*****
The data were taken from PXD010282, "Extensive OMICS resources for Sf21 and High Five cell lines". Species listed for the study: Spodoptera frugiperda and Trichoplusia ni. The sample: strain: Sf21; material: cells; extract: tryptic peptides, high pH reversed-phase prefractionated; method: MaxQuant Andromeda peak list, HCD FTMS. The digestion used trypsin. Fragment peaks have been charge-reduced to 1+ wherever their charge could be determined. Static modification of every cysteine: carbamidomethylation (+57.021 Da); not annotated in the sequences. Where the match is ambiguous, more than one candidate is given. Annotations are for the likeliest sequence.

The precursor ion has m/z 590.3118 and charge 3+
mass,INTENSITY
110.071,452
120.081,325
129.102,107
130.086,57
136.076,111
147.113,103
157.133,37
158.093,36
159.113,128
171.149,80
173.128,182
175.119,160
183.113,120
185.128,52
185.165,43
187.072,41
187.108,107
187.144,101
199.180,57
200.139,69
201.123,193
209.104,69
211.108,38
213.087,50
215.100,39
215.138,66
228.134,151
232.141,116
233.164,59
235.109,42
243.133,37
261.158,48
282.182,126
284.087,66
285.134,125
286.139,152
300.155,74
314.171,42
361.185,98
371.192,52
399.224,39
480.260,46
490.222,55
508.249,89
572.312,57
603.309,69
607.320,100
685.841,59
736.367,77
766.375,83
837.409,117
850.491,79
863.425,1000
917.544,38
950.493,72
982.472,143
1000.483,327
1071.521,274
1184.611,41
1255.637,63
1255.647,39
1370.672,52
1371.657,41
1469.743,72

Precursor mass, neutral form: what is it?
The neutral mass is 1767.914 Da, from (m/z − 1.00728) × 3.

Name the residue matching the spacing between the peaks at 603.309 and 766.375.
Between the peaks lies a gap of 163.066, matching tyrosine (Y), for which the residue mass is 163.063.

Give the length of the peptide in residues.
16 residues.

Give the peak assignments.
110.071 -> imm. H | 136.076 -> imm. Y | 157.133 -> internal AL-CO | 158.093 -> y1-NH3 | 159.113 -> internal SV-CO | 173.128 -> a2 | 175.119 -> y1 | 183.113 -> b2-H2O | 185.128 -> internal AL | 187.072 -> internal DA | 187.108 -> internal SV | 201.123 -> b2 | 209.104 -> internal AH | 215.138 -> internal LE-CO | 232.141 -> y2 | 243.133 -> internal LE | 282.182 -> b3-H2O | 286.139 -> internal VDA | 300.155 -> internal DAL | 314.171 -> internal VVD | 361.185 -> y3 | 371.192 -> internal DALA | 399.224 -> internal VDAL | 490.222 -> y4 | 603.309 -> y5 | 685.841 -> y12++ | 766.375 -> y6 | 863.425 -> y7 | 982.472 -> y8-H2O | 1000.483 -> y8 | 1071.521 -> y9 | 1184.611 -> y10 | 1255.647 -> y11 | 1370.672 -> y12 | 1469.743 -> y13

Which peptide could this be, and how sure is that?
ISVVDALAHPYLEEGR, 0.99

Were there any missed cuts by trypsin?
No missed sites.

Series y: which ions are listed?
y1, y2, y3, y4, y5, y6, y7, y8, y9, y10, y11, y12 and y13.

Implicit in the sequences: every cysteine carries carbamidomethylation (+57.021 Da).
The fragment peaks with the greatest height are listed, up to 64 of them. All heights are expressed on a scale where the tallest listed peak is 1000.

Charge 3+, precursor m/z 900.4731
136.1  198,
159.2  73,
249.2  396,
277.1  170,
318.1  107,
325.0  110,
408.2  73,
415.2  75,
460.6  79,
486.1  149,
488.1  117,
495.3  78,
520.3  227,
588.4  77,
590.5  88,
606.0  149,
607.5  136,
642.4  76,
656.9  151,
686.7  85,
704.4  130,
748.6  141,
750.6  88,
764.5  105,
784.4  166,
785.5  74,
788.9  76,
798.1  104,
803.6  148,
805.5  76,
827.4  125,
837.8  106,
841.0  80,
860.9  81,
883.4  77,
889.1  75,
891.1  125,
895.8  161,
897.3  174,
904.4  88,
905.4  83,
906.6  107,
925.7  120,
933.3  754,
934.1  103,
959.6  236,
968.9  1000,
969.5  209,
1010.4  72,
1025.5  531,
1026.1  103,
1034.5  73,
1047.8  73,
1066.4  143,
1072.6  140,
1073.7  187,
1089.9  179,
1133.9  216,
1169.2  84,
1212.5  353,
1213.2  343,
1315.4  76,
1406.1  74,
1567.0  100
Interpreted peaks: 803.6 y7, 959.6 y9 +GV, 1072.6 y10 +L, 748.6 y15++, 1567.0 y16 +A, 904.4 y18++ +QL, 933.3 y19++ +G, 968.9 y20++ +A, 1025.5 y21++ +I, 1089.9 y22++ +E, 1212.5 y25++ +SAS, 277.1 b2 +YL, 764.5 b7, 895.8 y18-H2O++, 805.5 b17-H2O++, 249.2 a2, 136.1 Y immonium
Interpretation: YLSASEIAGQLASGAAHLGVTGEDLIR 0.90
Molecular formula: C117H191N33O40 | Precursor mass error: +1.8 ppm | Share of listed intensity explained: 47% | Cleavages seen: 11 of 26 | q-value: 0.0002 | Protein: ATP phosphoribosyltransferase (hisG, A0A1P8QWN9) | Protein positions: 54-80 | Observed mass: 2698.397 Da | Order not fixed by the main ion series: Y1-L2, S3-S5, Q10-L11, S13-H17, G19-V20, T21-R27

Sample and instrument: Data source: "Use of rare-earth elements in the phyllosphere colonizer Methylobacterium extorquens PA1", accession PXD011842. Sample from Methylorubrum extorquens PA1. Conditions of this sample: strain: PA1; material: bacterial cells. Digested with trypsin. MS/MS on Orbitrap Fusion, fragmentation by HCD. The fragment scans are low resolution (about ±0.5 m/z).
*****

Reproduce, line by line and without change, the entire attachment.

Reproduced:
The data were taken from PXD010282, "Extensive OMICS resources for Sf21 and High Five cell lines". Species listed for the study: Spodoptera frugiperda and Trichoplusia ni. The sample: strain: Sf21; material: cells; extract: tryptic peptides, high pH reversed-phase prefractionated; method: MaxQuant Andromeda peak list, HCD FTMS. The digestion used trypsin. Fragment peaks have been charge-reduced to 1+ wherever their charge could be determined. Static modification of every cysteine: carbamidomethylation (+57.021 Da); not annotated in the sequences. Where the match is ambiguous, more than one candidate is given. Annotations are for the likeliest sequence.

The precursor ion has m/z 590.3118 and charge 3+
mass,INTENSITY
110.071,452
120.081,325
129.102,107
130.086,57
136.076,111
147.113,103
157.133,37
158.093,36
159.113,128
171.149,80
173.128,182
175.119,160
183.113,120
185.128,52
185.165,43
187.072,41
187.108,107
187.144,101
199.180,57
200.139,69
201.123,193
209.104,69
211.108,38
213.087,50
215.100,39
215.138,66
228.134,151
232.141,116
233.164,59
235.109,42
243.133,37
261.158,48
282.182,126
284.087,66
285.134,125
286.139,152
300.155,74
314.171,42
361.185,98
371.192,52
399.224,39
480.260,46
490.222,55
508.249,89
572.312,57
603.309,69
607.320,100
685.841,59
736.367,77
766.375,83
837.409,117
850.491,79
863.425,1000
917.544,38
950.493,72
982.472,143
1000.483,327
1071.521,274
1184.611,41
1255.637,63
1255.647,39
1370.672,52
1371.657,41
1469.743,72

Precursor mass, neutral form: what is it?
The neutral mass is 1767.914 Da, from (m/z − 1.00728) × 3.

Name the residue matching the spacing between the peaks at 603.309 and 766.375.
Between the peaks lies a gap of 163.066, matching tyrosine (Y), for which the residue mass is 163.063.

Give the length of the peptide in residues.
16 residues.

Give the peak assignments.
110.071 -> imm. H | 136.076 -> imm. Y | 157.133 -> internal AL-CO | 158.093 -> y1-NH3 | 159.113 -> internal SV-CO | 173.128 -> a2 | 175.119 -> y1 | 183.113 -> b2-H2O | 185.128 -> internal AL | 187.072 -> internal DA | 187.108 -> internal SV | 201.123 -> b2 | 209.104 -> internal AH | 215.138 -> internal LE-CO | 232.141 -> y2 | 243.133 -> internal LE | 282.182 -> b3-H2O | 286.139 -> internal VDA | 300.155 -> internal DAL | 314.171 -> internal VVD | 361.185 -> y3 | 371.192 -> internal DALA | 399.224 -> internal VDAL | 490.222 -> y4 | 603.309 -> y5 | 685.841 -> y12++ | 766.375 -> y6 | 863.425 -> y7 | 982.472 -> y8-H2O | 1000.483 -> y8 | 1071.521 -> y9 | 1184.611 -> y10 | 1255.647 -> y11 | 1370.672 -> y12 | 1469.743 -> y13

Which peptide could this be, and how sure is that?
ISVVDALAHPYLEEGR, 0.99

Were there any missed cuts by trypsin?
No missed sites.

Series y: which ions are listed?
y1, y2, y3, y4, y5, y6, y7, y8, y9, y10, y11, y12 and y13.

Implicit in the sequences: every cysteine carries carbamidomethylation (+57.021 Da).
The fragment peaks with the greatest height are listed, up to 64 of them. All heights are expressed on a scale where the tallest listed peak is 1000.

Charge 3+, precursor m/z 900.4731
136.1  198,
159.2  73,
249.2  396,
277.1  170,
318.1  107,
325.0  110,
408.2  73,
415.2  75,
460.6  79,
486.1  149,
488.1  117,
495.3  78,
520.3  227,
588.4  77,
590.5  88,
606.0  149,
607.5  136,
642.4  76,
656.9  151,
686.7  85,
704.4  130,
748.6  141,
750.6  88,
764.5  105,
784.4  166,
785.5  74,
788.9  76,
798.1  104,
803.6  148,
805.5  76,
827.4  125,
837.8  106,
841.0  80,
860.9  81,
883.4  77,
889.1  75,
891.1  125,
895.8  161,
897.3  174,
904.4  88,
905.4  83,
906.6  107,
925.7  120,
933.3  754,
934.1  103,
959.6  236,
968.9  1000,
969.5  209,
1010.4  72,
1025.5  531,
1026.1  103,
1034.5  73,
1047.8  73,
1066.4  143,
1072.6  140,
1073.7  187,
1089.9  179,
1133.9  216,
1169.2  84,
1212.5  353,
1213.2  343,
1315.4  76,
1406.1  74,
1567.0  100
Interpreted peaks: 803.6 y7, 959.6 y9 +GV, 1072.6 y10 +L, 748.6 y15++, 1567.0 y16 +A, 904.4 y18++ +QL, 933.3 y19++ +G, 968.9 y20++ +A, 1025.5 y21++ +I, 1089.9 y22++ +E, 1212.5 y25++ +SAS, 277.1 b2 +YL, 764.5 b7, 895.8 y18-H2O++, 805.5 b17-H2O++, 249.2 a2, 136.1 Y immonium
Interpretation: YLSASEIAGQLASGAAHLGVTGEDLIR 0.90
Molecular formula: C117H191N33O40 | Precursor mass error: +1.8 ppm | Share of listed intensity explained: 47% | Cleavages seen: 11 of 26 | q-value: 0.0002 | Protein: ATP phosphoribosyltransferase (hisG, A0A1P8QWN9) | Protein positions: 54-80 | Observed mass: 2698.397 Da | Order not fixed by the main ion series: Y1-L2, S3-S5, Q10-L11, S13-H17, G19-V20, T21-R27

Sample and instrument: Data source: "Use of rare-earth elements in the phyllosphere colonizer Methylobacterium extorquens PA1", accession PXD011842. Sample from Methylorubrum extorquens PA1. Conditions of this sample: strain: PA1; material: bacterial cells. Digested with trypsin. MS/MS on Orbitrap Fusion, fragmentation by HCD. The fragment scans are low resolution (about ±0.5 m/z).